Exhibition review: GONDWANA VR: The Exhibition, South Australia Museum

This multisensory installation distils 100 years of climate data into a single day.
Gondwana. Image is rainforest and a young woman in a sleeveless patterned dress wearing a VR headset.

GONDWANA VR: The Exhibition welcomes visitors to explore the Daintree Rainforest as it fast-forwards through climate change projections up to 2090 in a 24-hour period, revealing the impact on the ecosystem. Each 24-hour period is different, as the computer system behind Gondwana selects a mixture of climate events and predictions that change the state of the rainforest.

Sometimes it will look like everything will be OK; at other times the rainforest will be devastated. The exhibition allows visitors to watch the digital Daintree Rainforest on a big screen, or delve into the rainforest and explore it with a virtual reality (VR) headset. It’s captivating, but is also disconnected from really teaching and demonstrating the dangers of climate change in a deeply impactful way.

The VR experience takes 15 minutes and bookings are available during the South Australian Museum’s opening hours. The climate change simulation runs regardless of who’s watching, playing out the full 24 hours, meaning that visitors will always be “dropping in” and only ever seeing a very small segment.

This is partly where GONDWANA VR: The exhibition hits a snag. In 15 minutes, things have changed, but not necessarily in a visible way. While moving through the rainforest, explorers can look at their virtual watch, bringing up a digital panel on the side that provides percentage statistics on the number of birds, insects, animals and the amount of canopy. These percentages would be interesting if they could be compared to the experience in the rainforest, and what they were at the start of the 15 minutes and at the end.

Unfortunately, there is no way to discover that over that quarter of an hour there’s been a massive change – or whether there was one at all, as the simulation playing at the time could be a much kinder version. It feels like a missed opportunity to truly generate an emotional impact.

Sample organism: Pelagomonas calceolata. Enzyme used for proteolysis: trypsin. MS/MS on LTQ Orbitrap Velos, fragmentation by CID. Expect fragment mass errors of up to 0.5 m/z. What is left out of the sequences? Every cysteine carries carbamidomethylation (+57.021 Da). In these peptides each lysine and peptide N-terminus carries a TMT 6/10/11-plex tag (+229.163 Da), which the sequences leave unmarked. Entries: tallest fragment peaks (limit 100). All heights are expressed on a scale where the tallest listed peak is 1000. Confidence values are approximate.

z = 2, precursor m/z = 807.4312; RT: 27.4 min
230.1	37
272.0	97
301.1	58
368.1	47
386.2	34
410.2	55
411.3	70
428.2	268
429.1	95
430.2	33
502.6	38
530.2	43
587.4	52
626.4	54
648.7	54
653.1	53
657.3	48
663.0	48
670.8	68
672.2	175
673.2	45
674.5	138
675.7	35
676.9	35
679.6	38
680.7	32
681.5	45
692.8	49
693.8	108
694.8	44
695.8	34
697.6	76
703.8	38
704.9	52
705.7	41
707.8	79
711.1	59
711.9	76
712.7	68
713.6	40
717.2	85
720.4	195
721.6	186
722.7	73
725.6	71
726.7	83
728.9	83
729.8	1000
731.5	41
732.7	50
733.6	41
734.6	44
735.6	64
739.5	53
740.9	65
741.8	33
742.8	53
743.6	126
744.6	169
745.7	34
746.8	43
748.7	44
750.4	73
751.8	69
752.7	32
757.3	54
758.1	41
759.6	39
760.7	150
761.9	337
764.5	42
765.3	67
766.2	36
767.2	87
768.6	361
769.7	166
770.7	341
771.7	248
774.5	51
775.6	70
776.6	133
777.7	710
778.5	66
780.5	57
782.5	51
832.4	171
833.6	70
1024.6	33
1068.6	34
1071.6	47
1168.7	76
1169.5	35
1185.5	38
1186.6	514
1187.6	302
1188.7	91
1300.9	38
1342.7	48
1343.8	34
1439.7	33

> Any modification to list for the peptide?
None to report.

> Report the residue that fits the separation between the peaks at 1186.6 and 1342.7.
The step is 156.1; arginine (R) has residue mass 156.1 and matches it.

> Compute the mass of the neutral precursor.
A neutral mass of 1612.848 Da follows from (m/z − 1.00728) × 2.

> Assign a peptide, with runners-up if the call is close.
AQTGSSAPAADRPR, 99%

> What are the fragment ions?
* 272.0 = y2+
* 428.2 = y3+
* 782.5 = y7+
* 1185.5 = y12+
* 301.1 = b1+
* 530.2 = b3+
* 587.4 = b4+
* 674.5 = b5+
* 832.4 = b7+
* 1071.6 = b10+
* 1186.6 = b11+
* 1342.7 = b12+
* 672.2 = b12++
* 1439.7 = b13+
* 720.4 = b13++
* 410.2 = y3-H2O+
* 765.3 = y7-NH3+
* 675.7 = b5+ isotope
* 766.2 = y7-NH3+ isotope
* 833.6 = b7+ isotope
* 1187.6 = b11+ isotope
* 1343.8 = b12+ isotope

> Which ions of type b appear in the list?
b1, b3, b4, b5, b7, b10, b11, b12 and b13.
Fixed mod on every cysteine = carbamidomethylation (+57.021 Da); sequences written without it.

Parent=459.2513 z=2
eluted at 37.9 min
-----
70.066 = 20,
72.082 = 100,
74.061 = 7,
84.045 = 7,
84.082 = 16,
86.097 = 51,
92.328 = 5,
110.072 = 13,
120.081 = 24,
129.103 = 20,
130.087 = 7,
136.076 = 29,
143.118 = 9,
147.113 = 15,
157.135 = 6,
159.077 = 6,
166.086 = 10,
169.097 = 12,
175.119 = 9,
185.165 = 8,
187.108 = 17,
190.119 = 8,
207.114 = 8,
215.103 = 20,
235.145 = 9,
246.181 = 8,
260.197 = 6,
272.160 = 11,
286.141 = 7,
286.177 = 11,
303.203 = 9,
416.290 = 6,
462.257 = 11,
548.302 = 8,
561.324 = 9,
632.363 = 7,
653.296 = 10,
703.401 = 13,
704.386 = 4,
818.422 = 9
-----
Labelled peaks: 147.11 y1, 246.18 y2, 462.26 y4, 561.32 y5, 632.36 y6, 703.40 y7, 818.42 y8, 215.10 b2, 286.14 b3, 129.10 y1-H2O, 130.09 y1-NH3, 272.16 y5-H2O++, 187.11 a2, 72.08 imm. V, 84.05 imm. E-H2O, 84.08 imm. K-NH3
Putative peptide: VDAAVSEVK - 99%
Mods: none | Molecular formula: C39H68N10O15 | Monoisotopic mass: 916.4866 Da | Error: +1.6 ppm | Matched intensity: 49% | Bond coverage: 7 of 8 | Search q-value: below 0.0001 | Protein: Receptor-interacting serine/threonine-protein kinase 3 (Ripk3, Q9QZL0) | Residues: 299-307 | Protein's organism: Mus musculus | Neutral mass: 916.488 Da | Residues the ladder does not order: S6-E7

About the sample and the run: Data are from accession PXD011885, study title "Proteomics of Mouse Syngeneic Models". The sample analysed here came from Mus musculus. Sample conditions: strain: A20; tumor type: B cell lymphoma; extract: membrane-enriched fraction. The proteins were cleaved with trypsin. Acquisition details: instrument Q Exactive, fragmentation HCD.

The VR rainforest is a digital recreation using a concept art style – limited detail, simple block colouring. Animals and insects are silhouettes that can only be spotted in glimpses, while plants are bleached white to symbolise their death. This style makes the rainforest feel far away from the real one that inspired it, which is a feeling intensified by having sparkling particles floating around to direct the VR user where to go.

Following the particles doesn’t seem to lead to anything other than more rainforest, however, so going “your own way” is equally rewarding and makes this particular prompt pointless. Users are given tips for things to look out for, but only if they remember to glance down at the virtual watch. Even when prompted, it’s easy to miss the special insect or animal. Despite all this, the digital rainforest is a soothing place to be, with a beautiful soundscape of nature matched to the unfurling weather and time of day.

Visitors are welcome to spend as long as they like in the exhibition space but, surprisingly, there’s not much to see. There are beanbags and a few seats scattered in front of a long wall with the rainforest projected onto it, ticking through its simulation. It’s an enjoyable way to continue to be immersed in the rainforest with the sound of rain and the gentle chirping of birds, but without being in the driver’s seat, and having to choose where to look or go. In offshoot areas, there are taxidermied animals and insects that would live in the rainforest. Their little plaques give a bite-sized insight into them, but there’s no additional information sheets on the walls to understand their significance.

The information sheets that are on the wall provide context to the Gondwana VR experience: a snippet about what Gondawana and the Daintree are and how Gondwana VR was made. It’s strange to have an artistic experience that can evoke so much curiosity for real rainforests not be supported by further detailed information.

Read: Ballet review: Possum Magic The Ballet, Arts Centre Melbourne

GONDWANA VR: The Exhibition is a beautiful way to slow down and explore art, nature and the impacts of climate change. It’s an oddly soothing experience for a work that probes the risks of climate change, but perhaps if visitors could stay for the full 24-hour simulation, the true impact of this work could be realised (an experience that will become available as a special event for Adelaide Festival). Otherwise for visitors dropping by, Gondwana VR will leave them with their curiosity yet to be completely satisfied.  

GONDWANA VR: The exhibition, South Australia Museum
Creators: Ben Joseph Andrews and Emma Roberts

GONDWANA VR will be exhibited until 17 March 2024.

There will be a 48-hour continuous cycle of GONDWANA VR from 8-10 of March as part of Adelaide Festival 2024, which will see the Museum open for 24 hours a day alongside a full weekend of public programming to be announced in 2024.

Anita Sanders is a writer based in South Australia. She has written for radio, print and stage including The City street magazine, Radio Adelaide and South Australian Youth Arts Company. She is a graduate of Flinders University’s Bachelor of Creative Arts (Creative Writing) and Deakin University’s Graduate Certificate of Business (Arts & Cultural Management).